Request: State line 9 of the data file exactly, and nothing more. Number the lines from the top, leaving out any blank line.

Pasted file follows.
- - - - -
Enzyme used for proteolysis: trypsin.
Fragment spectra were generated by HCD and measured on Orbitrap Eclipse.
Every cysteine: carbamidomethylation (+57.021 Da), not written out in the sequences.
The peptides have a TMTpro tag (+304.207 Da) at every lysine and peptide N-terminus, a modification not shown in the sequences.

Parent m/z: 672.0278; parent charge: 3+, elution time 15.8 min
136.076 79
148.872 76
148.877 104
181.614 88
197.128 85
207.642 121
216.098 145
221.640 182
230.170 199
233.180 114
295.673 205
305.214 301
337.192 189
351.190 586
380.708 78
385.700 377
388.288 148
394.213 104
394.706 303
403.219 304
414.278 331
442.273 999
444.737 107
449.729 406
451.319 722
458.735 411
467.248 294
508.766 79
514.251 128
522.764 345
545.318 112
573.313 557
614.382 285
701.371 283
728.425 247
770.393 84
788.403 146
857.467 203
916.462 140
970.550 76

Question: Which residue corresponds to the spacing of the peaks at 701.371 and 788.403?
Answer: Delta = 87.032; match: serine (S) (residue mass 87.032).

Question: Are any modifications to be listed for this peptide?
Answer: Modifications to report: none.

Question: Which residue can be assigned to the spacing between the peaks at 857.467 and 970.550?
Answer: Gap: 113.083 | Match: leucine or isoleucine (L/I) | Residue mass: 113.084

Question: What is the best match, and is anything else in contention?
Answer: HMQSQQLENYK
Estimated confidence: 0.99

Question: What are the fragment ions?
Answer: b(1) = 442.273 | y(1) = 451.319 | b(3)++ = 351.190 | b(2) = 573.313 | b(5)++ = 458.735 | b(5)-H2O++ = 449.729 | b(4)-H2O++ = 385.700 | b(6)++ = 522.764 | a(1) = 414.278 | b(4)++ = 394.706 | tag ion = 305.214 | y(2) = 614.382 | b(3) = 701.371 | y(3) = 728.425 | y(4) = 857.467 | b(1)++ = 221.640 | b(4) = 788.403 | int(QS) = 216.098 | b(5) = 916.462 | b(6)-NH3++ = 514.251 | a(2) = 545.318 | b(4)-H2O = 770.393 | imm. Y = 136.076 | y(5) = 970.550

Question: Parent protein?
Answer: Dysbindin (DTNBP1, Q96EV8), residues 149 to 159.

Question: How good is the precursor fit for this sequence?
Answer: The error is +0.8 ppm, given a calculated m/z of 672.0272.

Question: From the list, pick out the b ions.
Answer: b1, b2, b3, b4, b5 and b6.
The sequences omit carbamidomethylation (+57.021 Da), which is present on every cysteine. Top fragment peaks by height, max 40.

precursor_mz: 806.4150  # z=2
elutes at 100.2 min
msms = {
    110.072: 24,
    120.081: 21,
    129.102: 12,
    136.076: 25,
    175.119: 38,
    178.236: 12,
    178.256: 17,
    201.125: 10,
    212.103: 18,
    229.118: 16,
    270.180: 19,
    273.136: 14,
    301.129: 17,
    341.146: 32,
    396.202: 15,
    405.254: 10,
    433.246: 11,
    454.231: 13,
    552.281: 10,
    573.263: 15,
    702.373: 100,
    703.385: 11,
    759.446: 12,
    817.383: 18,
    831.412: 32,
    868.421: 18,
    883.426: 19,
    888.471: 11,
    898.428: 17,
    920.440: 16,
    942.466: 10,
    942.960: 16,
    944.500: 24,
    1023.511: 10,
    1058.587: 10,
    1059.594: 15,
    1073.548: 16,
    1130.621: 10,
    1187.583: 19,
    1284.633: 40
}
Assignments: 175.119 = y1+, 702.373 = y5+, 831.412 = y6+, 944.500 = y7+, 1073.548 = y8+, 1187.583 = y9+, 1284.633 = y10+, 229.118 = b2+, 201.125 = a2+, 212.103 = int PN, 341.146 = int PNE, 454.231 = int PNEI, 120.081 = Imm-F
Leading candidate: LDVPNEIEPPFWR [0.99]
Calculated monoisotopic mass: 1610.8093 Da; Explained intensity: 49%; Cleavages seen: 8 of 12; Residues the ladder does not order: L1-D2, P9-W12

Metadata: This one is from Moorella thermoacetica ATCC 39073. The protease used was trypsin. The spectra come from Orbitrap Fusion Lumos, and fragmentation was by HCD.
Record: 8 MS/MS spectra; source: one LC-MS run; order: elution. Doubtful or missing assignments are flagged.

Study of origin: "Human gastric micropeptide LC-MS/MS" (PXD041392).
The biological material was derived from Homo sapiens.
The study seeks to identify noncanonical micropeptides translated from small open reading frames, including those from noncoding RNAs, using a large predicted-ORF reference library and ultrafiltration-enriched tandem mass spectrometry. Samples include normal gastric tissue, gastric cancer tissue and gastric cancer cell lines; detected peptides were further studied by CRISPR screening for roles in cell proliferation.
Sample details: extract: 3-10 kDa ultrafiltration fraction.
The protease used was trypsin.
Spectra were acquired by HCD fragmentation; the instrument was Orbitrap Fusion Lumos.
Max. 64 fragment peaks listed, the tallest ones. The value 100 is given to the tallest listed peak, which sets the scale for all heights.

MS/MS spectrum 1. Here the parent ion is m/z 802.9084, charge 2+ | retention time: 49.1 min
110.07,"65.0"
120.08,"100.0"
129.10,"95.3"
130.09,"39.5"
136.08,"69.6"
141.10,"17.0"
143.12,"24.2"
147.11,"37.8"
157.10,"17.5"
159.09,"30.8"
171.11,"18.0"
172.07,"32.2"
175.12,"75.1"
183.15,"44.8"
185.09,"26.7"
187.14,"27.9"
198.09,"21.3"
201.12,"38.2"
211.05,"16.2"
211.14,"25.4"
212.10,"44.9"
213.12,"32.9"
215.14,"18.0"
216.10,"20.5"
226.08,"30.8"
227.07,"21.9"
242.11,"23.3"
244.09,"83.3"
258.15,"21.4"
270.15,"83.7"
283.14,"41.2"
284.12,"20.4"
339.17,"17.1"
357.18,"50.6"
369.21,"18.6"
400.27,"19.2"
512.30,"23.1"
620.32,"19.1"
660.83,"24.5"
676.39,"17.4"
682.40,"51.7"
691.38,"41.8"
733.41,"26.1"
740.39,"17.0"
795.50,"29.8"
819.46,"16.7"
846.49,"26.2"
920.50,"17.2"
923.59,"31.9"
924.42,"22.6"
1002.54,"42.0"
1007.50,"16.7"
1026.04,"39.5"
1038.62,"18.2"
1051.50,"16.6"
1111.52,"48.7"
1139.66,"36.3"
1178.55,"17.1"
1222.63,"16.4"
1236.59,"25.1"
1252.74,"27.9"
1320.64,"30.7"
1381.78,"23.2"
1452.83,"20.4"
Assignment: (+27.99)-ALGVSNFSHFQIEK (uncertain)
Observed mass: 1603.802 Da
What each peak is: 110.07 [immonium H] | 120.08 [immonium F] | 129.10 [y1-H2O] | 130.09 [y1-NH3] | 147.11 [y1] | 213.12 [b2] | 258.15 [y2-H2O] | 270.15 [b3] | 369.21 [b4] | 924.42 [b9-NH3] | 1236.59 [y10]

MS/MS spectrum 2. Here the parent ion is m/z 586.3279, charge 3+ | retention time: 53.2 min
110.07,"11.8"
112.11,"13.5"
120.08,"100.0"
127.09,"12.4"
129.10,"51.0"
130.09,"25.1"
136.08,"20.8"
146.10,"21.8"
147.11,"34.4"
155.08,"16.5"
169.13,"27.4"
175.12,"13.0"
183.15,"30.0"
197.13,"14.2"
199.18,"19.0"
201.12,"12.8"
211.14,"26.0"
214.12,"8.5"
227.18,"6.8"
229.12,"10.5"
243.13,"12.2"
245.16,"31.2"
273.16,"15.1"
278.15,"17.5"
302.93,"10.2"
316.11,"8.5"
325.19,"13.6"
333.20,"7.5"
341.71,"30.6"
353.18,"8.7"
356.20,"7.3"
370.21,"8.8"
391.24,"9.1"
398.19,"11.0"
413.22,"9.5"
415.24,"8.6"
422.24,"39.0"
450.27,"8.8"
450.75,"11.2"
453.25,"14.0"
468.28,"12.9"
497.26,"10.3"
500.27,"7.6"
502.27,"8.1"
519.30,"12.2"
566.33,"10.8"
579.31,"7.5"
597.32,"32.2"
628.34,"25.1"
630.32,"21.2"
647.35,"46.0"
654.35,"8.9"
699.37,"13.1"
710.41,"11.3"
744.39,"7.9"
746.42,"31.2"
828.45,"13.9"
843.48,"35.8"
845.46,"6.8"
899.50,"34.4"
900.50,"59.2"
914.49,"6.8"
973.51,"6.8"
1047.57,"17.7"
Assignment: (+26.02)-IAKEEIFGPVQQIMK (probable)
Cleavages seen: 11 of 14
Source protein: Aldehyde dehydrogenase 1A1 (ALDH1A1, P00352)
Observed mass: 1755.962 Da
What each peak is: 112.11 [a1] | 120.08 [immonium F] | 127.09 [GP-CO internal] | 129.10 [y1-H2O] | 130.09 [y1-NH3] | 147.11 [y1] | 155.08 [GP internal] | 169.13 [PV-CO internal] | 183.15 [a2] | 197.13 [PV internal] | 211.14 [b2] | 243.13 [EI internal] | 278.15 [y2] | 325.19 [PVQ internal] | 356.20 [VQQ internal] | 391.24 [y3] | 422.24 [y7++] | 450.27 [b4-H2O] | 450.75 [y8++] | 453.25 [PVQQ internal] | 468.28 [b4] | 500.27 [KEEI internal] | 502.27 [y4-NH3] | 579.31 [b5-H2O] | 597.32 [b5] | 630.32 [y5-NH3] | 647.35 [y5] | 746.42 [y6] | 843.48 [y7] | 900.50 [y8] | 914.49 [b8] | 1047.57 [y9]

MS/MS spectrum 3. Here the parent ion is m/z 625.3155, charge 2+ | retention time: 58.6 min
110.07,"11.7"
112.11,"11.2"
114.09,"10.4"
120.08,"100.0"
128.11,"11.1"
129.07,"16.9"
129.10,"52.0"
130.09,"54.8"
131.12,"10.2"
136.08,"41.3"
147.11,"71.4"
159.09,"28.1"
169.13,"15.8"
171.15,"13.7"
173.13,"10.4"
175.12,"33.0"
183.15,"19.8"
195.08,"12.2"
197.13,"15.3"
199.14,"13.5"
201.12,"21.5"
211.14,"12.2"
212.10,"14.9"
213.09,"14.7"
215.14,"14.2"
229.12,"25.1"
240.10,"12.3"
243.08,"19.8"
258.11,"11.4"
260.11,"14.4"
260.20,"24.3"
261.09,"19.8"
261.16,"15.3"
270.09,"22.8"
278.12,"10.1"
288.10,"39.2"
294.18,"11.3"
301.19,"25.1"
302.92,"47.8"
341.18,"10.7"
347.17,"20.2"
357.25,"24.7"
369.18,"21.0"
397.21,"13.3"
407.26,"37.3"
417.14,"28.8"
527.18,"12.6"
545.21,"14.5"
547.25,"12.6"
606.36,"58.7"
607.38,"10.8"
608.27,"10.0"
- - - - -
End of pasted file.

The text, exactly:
181.614 88